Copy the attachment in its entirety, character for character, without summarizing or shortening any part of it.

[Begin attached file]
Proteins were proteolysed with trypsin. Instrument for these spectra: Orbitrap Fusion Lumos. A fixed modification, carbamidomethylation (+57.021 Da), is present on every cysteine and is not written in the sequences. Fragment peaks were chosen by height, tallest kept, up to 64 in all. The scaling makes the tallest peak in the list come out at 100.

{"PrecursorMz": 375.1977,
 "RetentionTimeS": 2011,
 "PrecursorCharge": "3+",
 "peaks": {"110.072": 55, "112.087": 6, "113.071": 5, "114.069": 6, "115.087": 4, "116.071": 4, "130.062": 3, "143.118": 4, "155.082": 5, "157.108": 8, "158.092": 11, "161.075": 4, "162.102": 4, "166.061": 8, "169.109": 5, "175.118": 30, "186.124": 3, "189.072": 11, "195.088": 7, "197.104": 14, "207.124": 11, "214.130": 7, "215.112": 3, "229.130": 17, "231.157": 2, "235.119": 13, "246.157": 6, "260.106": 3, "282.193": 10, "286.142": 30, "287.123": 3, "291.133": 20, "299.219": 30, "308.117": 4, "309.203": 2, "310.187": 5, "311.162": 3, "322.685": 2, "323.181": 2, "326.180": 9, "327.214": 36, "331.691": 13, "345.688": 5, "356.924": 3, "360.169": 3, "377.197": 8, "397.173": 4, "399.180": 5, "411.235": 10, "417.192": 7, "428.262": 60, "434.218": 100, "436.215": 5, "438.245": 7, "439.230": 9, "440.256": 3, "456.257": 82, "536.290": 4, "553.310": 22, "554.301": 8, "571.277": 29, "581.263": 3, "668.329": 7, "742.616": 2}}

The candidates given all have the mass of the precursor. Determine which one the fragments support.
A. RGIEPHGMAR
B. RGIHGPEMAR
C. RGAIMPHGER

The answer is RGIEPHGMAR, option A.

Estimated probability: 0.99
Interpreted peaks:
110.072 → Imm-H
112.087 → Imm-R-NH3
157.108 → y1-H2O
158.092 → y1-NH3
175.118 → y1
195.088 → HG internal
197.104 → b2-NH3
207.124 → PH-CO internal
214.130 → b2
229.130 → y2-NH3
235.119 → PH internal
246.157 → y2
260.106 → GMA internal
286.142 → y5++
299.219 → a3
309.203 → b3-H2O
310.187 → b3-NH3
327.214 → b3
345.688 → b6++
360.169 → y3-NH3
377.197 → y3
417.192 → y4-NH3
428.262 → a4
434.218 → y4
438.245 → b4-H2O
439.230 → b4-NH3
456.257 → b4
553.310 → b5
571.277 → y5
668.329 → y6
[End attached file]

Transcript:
Proteins were proteolysed with trypsin. Instrument for these spectra: Orbitrap Fusion Lumos. A fixed modification, carbamidomethylation (+57.021 Da), is present on every cysteine and is not written in the sequences. Fragment peaks were chosen by height, tallest kept, up to 64 in all. The scaling makes the tallest peak in the list come out at 100.

{"PrecursorMz": 375.1977,
 "RetentionTimeS": 2011,
 "PrecursorCharge": "3+",
 "peaks": {"110.072": 55, "112.087": 6, "113.071": 5, "114.069": 6, "115.087": 4, "116.071": 4, "130.062": 3, "143.118": 4, "155.082": 5, "157.108": 8, "158.092": 11, "161.075": 4, "162.102": 4, "166.061": 8, "169.109": 5, "175.118": 30, "186.124": 3, "189.072": 11, "195.088": 7, "197.104": 14, "207.124": 11, "214.130": 7, "215.112": 3, "229.130": 17, "231.157": 2, "235.119": 13, "246.157": 6, "260.106": 3, "282.193": 10, "286.142": 30, "287.123": 3, "291.133": 20, "299.219": 30, "308.117": 4, "309.203": 2, "310.187": 5, "311.162": 3, "322.685": 2, "323.181": 2, "326.180": 9, "327.214": 36, "331.691": 13, "345.688": 5, "356.924": 3, "360.169": 3, "377.197": 8, "397.173": 4, "399.180": 5, "411.235": 10, "417.192": 7, "428.262": 60, "434.218": 100, "436.215": 5, "438.245": 7, "439.230": 9, "440.256": 3, "456.257": 82, "536.290": 4, "553.310": 22, "554.301": 8, "571.277": 29, "581.263": 3, "668.329": 7, "742.616": 2}}

The candidates given all have the mass of the precursor. Determine which one the fragments support.
A. RGIEPHGMAR
B. RGIHGPEMAR
C. RGAIMPHGER

The answer is RGIEPHGMAR, option A.

Estimated probability: 0.99
Interpreted peaks:
110.072 → Imm-H
112.087 → Imm-R-NH3
157.108 → y1-H2O
158.092 → y1-NH3
175.118 → y1
195.088 → HG internal
197.104 → b2-NH3
207.124 → PH-CO internal
214.130 → b2
229.130 → y2-NH3
235.119 → PH internal
246.157 → y2
260.106 → GMA internal
286.142 → y5++
299.219 → a3
309.203 → b3-H2O
310.187 → b3-NH3
327.214 → b3
345.688 → b6++
360.169 → y3-NH3
377.197 → y3
417.192 → y4-NH3
428.262 → a4
434.218 → y4
438.245 → b4-H2O
439.230 → b4-NH3
456.257 → b4
553.310 → b5
571.277 → y5
668.329 → y6